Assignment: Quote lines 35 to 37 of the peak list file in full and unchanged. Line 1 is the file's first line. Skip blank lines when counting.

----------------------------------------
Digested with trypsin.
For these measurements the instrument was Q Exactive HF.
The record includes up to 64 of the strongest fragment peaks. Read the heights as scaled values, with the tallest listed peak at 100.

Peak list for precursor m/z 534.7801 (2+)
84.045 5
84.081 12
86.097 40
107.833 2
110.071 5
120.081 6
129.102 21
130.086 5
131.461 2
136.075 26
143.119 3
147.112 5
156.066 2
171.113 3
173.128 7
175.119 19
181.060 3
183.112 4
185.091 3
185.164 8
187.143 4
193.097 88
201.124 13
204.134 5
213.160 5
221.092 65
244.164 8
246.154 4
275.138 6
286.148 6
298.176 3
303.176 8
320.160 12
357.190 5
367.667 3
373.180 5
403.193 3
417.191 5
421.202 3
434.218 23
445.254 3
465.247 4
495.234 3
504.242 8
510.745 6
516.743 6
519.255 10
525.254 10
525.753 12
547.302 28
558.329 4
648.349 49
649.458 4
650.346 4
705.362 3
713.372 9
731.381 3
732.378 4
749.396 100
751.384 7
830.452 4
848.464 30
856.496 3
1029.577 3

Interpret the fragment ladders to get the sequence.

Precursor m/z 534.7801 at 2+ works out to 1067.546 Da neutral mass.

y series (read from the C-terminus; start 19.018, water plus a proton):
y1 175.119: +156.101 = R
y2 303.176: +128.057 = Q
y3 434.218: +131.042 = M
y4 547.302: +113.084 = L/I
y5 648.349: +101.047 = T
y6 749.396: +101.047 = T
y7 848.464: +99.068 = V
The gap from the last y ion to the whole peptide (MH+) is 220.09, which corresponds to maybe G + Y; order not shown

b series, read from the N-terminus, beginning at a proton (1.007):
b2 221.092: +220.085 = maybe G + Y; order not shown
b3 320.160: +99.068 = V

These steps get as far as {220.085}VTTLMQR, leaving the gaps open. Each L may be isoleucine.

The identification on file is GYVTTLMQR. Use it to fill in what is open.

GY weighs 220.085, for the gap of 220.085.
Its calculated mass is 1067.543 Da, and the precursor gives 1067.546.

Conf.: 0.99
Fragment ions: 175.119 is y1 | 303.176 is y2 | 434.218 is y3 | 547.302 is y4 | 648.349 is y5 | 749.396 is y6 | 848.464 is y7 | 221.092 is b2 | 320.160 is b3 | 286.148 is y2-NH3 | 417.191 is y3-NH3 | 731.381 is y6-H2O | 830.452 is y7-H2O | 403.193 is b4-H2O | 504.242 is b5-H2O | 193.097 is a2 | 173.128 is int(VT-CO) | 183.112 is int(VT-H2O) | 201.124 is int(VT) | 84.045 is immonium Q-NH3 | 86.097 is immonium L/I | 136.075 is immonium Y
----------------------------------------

298.176 3
303.176 8
320.160 12